The strongest draw of The Sims, though, may be the way it allows you to indulge your acquisitive streak. Wright knew that buying stuff for your Sim household—designer clothes or wide-screen plasma TVs—would be a major part of self-expression, just as it is in real life. But possessions also suck up time, as documented by sociologist John Robinson, a scholar of "time studies"—how much time the average American spends on routine activities. Robinson discovered strange truths about our lives, like the fact that we might spend half an hour in total each day getting from place to place in the house; he also found that we spend 154 minutes watching television and 20 minutes on child care.
As players build increasingly lavish homes, they find that the high life can be more of a hassle than it's worth. "Your Sim winds up spending all his time just navigating the place," Wright says, laughing. "Sure, you've got the pool table in the west wing—but you've got to get there." Players buy their Sims more and more gadgets and toys, but reality bites back. "They want the dishwasher because they think it'll save them time. But if a player loads their house down too much, soon they find the stuff breaks and needs maintenance," Wright says. "Suddenly, these things you wanted so much all became time bombs, when you originally bought them as time-savers."
Nonetheless, most long-term players say designing Sim households is the chief delight of the game. "I don't really even play with the families anymore. I just focus on the design. I spent a couple of days setting up a Moroccan-style house, complete with a courtyard and a market," says Andrea Grimison, a woman in Germany who spends a few hours a day playing the game. "Now, this is a place I'd like to live!" She set up a Web site to share her work, and now thousands of fans download her concepts every month.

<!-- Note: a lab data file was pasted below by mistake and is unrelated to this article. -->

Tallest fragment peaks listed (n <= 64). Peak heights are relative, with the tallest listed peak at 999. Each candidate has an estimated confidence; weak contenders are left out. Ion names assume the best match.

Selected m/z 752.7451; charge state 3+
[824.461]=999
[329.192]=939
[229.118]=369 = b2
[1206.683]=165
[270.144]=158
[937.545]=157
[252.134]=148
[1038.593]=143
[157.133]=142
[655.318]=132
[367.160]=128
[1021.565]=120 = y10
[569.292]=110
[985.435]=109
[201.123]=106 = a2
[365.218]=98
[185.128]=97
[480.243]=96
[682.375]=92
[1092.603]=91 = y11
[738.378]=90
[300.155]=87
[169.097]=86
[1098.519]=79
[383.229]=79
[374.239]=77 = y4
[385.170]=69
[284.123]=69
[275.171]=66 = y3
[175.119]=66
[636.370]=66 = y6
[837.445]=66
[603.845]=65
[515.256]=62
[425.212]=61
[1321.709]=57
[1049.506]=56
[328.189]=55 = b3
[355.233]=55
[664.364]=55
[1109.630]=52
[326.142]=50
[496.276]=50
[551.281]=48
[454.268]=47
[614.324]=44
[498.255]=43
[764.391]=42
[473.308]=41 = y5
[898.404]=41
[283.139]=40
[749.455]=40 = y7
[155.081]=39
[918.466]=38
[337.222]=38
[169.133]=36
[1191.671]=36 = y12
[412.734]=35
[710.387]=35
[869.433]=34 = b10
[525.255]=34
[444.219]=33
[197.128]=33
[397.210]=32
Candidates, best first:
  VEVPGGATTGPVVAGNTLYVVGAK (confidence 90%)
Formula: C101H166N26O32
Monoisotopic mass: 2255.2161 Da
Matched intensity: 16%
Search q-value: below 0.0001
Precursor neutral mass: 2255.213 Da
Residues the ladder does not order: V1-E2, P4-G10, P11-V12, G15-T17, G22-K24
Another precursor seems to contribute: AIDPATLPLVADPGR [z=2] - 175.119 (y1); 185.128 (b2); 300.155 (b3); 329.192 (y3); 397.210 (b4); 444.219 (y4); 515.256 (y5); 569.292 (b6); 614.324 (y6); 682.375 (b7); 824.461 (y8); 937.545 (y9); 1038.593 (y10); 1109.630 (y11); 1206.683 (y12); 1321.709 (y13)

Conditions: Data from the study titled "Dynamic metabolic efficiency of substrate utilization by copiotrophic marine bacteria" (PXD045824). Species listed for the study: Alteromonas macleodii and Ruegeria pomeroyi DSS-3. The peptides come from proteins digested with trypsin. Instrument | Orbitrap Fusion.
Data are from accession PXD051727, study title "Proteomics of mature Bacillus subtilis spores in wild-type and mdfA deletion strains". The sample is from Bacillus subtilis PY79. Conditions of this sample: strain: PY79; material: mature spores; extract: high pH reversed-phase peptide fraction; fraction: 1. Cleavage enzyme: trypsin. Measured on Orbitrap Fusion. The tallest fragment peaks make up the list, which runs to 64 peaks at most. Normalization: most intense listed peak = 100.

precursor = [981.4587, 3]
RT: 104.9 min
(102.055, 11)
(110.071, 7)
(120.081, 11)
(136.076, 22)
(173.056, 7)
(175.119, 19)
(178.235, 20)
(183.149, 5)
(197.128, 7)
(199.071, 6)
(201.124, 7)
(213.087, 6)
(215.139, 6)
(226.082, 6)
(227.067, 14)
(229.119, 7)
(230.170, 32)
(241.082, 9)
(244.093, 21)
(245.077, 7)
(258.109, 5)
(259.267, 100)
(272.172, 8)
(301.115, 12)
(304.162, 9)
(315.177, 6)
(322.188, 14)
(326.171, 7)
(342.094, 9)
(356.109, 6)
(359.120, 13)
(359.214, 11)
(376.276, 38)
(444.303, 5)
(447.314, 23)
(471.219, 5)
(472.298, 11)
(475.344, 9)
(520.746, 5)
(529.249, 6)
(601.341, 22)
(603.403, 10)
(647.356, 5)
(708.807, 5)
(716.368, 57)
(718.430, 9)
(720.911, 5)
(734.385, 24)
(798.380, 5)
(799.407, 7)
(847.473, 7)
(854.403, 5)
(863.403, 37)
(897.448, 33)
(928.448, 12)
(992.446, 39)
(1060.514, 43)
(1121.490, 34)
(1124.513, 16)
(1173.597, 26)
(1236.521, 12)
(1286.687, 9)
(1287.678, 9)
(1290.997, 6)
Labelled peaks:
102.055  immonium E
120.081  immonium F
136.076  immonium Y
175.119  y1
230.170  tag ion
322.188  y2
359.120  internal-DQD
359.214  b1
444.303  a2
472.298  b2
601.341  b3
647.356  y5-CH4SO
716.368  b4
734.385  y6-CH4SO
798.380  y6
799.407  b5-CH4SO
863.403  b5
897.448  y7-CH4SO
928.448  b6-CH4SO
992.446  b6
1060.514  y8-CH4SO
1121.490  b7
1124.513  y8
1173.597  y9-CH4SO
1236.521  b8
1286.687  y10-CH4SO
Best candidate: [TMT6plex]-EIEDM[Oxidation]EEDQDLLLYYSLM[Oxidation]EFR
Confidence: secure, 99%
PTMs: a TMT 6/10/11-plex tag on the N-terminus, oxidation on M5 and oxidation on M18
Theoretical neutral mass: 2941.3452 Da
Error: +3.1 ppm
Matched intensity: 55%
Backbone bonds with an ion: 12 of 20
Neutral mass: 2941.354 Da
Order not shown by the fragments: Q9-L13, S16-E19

By putting interior design at the heart of his game, Wright took a page from influential architect Christopher Alexander. The psychologically astute Alexander argues that ordinary people innately grasp how environments and urban planning affect us; it's why young couples often argue heatedly about what neighborhood or city to live in. "We intuitively understand the need for privacy or our affinity for light," Wright notes. "[Alexander] was always saying that you don't need a professional—you can do this yourself. He became kind of the anti-architect."
While reading Alexander, Wright discovered a curious fact: Home-design software sells millions of copies a year. Wright figured it was hardly likely that so many people were actually embarking on massive remodeling projects; in reality, they probably just wanted to play with architecture. The Sims, Wright deduced, could be a laboratory for understanding not only our personalities, but also our personal spaces.
In the process of designing the ultimate split-level, players sometimes learn a few things about their own lives. Grimison tried creating a virtual replica of her own house. When she finished it, something weird happened: Her Sims didn't like it. "It was because my bathroom doesn't have windows since it's in the middle of the house. And my Sims always want light in all the rooms or they won't be happy." Lisa Anne Craig had a similar epiphany, but in reverse. "I actually used The Sims when I was painting the house. I couldn't decide what color to paint it, so I made a model of our house and I tried out various colors. Unfortunately, we picked a periwinkle. It's very Florida," she jokes, "but now I kind of hate it."
The Sims is still nothing like real life in some very important ways: there are no taxes, children never grow into adults and there aren't any tightly packed cities such as Chicago or New York. But the virtual citizens will soon be taking another great leap toward real life. Electronic Arts, Maxis' parent company, plans to launch The Sims 2. This sequel has the same basic plot but with a few intriguing refinements: In the new game, Sims will age and die. What's more, the events of their youth will leave them with psychological baggage as they get older. "If your Sims have particularly happy childhoods—or unhappy ones—you'll be able to see the way that's going to impact them later in life. You can see how they kind of ricochet on into the future," Wright says. He suspects it'll turn the game into an even more precise emulation of our existence—a spreadsheet for life." He's probably right. We'll play it, millions more of us, poking and prodding our virtual selves to see what happens.